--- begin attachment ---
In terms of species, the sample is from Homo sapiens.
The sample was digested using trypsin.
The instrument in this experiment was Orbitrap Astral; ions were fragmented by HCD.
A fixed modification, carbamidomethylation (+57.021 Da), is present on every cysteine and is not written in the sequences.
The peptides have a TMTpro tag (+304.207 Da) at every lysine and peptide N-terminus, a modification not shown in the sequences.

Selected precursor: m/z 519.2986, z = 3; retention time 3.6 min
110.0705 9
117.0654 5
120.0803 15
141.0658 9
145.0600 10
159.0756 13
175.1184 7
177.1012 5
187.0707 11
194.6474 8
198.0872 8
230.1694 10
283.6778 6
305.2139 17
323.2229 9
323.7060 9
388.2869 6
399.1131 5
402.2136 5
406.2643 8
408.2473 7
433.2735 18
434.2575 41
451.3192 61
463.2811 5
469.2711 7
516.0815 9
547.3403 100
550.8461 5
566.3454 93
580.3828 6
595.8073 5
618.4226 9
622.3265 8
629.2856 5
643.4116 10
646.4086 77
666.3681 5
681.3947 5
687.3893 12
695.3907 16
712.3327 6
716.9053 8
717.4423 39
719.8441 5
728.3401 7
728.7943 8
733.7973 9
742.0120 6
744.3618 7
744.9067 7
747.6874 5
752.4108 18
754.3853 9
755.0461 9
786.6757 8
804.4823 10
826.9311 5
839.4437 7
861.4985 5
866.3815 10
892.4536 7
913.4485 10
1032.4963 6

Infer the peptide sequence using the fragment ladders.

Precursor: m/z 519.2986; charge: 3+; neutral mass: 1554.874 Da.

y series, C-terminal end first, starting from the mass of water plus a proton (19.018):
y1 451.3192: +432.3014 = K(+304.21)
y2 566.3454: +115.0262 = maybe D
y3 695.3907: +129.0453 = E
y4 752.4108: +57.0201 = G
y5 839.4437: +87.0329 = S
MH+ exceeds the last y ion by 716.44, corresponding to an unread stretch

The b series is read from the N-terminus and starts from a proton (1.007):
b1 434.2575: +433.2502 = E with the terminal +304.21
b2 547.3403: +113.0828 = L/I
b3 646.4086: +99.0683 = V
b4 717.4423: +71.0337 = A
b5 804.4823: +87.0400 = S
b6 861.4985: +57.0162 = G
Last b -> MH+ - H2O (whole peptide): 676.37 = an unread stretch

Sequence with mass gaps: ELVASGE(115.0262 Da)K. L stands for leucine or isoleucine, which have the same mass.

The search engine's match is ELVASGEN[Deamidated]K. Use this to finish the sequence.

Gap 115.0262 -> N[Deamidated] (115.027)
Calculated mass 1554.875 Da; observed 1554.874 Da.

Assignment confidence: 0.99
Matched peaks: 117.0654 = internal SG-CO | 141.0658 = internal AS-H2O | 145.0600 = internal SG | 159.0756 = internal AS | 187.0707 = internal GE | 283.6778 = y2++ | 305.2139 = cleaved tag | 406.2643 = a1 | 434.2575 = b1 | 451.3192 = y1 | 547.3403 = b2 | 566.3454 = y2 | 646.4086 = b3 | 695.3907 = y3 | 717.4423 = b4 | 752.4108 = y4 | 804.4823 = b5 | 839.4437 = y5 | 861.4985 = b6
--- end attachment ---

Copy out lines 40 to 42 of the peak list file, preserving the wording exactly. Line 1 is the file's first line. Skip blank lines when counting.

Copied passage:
622.3265 8
629.2856 5
643.4116 10